A drug initially developed to treat Alzheimer’s Disease may be a promising option for patients with Duchenne muscular dystrophy, a small phase III study in The Lancet suggests.
The placebo controlled study of 66 patients with Duchenne muscular dystrophy (DMD) who were not taking glucocorticoids showed significantly less decline in standard respiratory function measures including peak expiratory flow (PEF) with 12 months of treatment with the oral antioxidant idebenone.
Idebenone significantly attenuated the fall in PEF % from baseline to week 52 by 3.05 points (95% CI -7.07 to 0.97) compared with a decrease of 9.01 points (95% CI -13.18 to -4.84, P=0.0001) in patients randomised to placebo, the researchers reported in The Lancet.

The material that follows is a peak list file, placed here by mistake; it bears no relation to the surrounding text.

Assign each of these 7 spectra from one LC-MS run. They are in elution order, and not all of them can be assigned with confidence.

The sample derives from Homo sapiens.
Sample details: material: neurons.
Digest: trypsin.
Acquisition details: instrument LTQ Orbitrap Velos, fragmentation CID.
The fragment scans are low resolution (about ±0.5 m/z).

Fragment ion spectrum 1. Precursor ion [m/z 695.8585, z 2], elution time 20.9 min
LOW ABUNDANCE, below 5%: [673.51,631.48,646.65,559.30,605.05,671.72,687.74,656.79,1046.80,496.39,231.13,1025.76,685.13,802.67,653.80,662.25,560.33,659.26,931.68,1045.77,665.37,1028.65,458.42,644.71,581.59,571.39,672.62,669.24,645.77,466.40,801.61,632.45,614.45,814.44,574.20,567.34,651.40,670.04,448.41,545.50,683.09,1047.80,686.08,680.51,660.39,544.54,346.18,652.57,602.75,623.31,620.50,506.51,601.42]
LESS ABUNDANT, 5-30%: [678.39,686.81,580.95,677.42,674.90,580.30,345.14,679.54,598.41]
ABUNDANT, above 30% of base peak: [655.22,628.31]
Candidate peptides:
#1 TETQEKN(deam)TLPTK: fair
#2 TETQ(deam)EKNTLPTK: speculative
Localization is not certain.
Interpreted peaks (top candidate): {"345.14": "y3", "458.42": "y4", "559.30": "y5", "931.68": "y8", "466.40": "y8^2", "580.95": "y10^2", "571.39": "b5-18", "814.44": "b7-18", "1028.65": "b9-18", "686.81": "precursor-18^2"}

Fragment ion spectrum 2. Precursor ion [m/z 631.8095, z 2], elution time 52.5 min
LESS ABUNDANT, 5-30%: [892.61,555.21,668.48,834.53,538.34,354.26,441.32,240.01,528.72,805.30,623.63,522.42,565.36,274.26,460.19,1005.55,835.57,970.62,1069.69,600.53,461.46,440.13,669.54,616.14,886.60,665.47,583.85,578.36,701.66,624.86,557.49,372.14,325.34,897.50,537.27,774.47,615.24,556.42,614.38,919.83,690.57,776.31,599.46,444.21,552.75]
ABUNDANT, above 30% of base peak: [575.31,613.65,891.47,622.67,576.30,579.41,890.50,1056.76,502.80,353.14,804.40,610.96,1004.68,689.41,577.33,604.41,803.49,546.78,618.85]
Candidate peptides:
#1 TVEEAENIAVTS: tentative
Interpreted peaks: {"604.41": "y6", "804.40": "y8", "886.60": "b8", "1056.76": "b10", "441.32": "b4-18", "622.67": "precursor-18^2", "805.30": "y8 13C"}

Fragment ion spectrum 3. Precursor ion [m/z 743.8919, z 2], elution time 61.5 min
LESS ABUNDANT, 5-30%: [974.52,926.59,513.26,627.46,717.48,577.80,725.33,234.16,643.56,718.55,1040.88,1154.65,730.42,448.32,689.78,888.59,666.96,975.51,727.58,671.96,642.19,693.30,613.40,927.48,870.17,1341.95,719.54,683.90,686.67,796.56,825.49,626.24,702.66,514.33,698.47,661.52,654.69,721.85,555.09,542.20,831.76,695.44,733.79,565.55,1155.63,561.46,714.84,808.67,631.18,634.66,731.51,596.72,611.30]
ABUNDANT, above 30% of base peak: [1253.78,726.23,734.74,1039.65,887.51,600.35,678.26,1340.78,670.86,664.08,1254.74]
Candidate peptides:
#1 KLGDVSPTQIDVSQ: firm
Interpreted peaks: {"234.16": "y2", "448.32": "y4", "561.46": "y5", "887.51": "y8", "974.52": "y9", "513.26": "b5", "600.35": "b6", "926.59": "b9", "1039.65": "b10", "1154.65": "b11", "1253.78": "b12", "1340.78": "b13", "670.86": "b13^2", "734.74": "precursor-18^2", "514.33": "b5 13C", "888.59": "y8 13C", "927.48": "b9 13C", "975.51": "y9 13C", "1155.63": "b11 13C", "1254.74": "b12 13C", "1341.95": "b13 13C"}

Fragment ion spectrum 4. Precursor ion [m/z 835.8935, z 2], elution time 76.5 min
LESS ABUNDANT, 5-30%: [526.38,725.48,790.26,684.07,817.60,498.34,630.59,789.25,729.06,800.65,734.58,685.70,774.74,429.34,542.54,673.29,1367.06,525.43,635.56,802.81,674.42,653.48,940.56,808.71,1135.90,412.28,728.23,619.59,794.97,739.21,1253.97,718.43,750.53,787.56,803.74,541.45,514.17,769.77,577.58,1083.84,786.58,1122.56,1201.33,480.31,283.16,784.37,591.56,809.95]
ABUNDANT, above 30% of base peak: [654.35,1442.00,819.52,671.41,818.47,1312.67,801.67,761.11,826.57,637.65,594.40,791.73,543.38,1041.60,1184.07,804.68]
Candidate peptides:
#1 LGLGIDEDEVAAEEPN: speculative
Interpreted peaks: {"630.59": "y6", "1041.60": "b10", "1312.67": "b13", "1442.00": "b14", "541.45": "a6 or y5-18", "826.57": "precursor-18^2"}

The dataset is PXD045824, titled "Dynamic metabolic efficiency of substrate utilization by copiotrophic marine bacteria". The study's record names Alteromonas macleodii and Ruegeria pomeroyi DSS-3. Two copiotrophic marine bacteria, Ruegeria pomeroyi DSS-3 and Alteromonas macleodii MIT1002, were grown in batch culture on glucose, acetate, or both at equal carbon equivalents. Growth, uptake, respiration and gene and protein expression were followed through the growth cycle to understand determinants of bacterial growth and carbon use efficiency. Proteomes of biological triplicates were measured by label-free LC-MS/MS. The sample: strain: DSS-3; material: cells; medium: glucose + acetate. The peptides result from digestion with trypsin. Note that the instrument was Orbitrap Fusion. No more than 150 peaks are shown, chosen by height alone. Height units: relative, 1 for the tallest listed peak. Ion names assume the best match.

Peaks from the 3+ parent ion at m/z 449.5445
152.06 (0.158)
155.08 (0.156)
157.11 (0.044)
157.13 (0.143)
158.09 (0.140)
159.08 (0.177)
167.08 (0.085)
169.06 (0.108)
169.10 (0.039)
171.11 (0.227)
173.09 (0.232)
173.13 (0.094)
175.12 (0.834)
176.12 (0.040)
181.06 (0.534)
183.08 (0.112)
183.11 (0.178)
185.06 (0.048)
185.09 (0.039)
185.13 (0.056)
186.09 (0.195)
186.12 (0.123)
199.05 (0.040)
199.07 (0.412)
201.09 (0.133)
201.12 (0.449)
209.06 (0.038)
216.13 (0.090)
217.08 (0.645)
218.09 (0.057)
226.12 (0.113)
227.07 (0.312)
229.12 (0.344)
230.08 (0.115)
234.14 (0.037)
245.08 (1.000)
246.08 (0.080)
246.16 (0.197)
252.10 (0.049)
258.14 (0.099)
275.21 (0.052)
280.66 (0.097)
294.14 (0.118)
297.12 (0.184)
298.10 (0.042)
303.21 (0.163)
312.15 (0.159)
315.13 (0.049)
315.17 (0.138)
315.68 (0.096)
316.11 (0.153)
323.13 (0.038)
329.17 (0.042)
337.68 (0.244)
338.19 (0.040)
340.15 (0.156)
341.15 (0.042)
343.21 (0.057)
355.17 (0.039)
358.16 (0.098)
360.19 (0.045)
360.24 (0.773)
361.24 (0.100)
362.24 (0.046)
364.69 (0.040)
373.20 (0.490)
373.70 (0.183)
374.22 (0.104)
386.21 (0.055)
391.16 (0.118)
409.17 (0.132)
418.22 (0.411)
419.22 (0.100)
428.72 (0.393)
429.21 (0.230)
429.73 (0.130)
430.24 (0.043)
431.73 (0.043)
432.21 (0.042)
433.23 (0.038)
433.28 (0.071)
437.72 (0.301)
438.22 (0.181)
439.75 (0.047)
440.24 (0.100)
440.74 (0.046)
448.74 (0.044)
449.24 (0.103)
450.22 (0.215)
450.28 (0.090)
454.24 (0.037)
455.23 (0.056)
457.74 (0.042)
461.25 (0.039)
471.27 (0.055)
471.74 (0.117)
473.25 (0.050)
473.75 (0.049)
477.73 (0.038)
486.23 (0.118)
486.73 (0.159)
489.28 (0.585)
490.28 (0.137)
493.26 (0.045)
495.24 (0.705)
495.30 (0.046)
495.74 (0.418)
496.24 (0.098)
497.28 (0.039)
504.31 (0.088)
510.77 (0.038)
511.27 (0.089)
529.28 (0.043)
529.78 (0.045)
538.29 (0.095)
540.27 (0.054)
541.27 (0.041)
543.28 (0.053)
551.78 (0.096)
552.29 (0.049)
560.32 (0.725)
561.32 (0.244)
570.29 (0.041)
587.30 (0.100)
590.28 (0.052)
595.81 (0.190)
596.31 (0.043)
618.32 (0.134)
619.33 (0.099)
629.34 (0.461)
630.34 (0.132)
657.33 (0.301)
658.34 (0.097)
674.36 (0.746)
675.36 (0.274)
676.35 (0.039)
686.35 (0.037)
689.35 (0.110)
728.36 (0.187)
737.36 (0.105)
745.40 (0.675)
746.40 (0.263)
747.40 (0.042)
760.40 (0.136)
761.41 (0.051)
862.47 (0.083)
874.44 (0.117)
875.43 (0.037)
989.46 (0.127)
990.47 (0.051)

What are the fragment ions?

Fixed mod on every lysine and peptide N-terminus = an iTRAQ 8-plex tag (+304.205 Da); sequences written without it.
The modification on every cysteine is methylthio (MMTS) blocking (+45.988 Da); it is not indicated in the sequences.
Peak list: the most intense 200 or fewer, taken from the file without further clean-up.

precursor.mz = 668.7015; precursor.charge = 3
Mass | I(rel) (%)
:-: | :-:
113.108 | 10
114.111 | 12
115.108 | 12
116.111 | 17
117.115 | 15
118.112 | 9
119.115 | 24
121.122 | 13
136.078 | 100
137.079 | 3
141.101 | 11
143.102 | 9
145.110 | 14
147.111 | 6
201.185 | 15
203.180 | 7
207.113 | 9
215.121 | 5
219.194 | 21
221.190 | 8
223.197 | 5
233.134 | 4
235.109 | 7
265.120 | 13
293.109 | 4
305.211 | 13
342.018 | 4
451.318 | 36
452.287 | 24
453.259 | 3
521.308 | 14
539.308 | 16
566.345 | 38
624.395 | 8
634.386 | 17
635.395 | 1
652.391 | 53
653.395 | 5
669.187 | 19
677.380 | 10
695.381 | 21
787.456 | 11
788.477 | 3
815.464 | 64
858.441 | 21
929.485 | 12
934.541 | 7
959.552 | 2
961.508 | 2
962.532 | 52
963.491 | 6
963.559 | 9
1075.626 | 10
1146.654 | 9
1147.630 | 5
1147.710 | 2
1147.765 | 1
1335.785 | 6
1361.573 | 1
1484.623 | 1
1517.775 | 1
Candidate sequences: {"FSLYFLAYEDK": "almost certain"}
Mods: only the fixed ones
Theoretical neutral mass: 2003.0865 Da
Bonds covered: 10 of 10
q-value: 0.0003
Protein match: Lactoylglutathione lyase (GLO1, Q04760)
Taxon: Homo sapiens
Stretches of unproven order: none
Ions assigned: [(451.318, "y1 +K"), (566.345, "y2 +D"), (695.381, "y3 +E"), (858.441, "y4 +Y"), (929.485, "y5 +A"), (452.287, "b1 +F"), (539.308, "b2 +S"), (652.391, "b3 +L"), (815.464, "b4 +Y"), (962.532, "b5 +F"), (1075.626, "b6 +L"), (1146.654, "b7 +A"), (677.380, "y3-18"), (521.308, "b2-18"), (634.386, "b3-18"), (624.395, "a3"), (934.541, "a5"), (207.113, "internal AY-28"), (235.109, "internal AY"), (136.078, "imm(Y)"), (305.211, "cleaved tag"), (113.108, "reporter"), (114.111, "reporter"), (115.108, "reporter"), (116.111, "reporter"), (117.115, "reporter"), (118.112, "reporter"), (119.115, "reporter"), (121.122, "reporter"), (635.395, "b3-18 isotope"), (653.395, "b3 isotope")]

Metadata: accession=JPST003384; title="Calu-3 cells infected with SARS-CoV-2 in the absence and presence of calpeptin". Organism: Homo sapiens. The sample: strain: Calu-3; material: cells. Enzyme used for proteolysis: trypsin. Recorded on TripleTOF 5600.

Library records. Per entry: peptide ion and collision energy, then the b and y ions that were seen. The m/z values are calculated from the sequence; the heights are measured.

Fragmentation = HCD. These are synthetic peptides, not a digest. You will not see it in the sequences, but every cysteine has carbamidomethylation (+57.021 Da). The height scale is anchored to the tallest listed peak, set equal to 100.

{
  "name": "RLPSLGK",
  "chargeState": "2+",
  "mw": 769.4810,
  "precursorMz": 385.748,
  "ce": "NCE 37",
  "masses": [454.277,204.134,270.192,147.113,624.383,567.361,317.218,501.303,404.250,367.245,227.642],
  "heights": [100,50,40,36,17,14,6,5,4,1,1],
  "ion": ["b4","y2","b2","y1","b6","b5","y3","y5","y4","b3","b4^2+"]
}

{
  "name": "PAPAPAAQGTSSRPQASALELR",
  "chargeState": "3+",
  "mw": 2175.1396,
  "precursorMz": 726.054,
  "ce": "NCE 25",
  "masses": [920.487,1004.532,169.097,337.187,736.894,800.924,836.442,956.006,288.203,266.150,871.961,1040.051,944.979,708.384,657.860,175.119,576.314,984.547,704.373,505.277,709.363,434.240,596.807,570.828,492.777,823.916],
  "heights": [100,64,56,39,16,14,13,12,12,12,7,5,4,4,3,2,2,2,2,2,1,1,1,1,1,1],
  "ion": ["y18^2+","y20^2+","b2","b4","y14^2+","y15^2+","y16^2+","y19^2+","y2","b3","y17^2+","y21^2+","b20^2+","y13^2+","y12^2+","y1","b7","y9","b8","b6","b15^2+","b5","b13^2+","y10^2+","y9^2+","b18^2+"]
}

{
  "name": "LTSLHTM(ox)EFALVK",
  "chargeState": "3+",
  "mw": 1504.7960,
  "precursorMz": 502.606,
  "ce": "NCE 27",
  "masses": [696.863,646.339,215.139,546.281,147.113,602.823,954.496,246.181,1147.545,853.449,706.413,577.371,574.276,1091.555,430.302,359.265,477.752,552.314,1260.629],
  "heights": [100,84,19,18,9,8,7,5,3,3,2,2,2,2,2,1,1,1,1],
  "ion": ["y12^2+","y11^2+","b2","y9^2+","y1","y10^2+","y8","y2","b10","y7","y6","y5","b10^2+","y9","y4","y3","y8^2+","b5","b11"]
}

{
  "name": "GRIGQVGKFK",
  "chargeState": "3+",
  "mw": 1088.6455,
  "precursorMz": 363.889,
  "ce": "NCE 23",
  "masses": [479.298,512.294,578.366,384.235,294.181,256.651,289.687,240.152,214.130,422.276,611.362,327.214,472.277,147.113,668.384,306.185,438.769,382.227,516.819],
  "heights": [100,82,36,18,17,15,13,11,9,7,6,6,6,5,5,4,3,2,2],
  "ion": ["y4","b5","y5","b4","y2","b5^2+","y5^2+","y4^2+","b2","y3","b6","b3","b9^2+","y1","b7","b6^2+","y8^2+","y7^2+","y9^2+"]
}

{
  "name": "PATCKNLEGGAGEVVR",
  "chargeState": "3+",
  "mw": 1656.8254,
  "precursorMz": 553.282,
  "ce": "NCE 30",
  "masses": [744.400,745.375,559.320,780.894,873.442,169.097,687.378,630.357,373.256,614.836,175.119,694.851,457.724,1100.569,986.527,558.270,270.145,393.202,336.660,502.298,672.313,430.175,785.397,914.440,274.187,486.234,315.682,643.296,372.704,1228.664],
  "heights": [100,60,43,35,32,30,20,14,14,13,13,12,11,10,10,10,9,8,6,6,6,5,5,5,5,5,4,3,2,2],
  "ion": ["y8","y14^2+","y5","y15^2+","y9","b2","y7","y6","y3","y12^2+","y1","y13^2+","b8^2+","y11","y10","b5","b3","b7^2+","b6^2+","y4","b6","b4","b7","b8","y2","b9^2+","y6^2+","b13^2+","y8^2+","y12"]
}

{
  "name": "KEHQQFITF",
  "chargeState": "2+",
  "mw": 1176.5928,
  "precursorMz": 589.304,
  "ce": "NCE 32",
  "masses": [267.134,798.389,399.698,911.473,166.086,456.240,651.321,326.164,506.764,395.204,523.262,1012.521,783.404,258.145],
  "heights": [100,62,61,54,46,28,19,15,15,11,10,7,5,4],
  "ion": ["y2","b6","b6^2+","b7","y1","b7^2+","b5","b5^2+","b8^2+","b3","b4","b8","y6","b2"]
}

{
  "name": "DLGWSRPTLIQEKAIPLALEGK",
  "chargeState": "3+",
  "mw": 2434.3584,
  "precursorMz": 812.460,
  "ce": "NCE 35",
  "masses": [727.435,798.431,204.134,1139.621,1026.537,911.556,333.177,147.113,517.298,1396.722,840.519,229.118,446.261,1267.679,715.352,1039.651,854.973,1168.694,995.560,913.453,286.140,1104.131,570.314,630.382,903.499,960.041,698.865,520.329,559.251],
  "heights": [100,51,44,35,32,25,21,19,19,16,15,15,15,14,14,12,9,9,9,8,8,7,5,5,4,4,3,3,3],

“Idebenone also had a significant effect on PEF (L/min), weekly home-based PEF, FVC and FEV1,” they wrote.
Treatment with idebenone was safe and well tolerated with adverse event rates similar in both groups, they said.
Writing in an accompanying editorial Eugenio Mercuri, MD, of Catholic University in Rome, and Francesco Muntoni, MD, of University College London said the results were promising because of the favorable safety profile of idebenone but also show the challenges that exist for studies in people with DMD.
Recently proposed outcome measures that were not available at the time the current study was designed should be investigated.
“They might be even more relevant in young patients on the verge of losing, or who have recently lost, ambulation,” they said.
The study was funded by Santhera Pharmaceuticals. Some co-authors are company employees.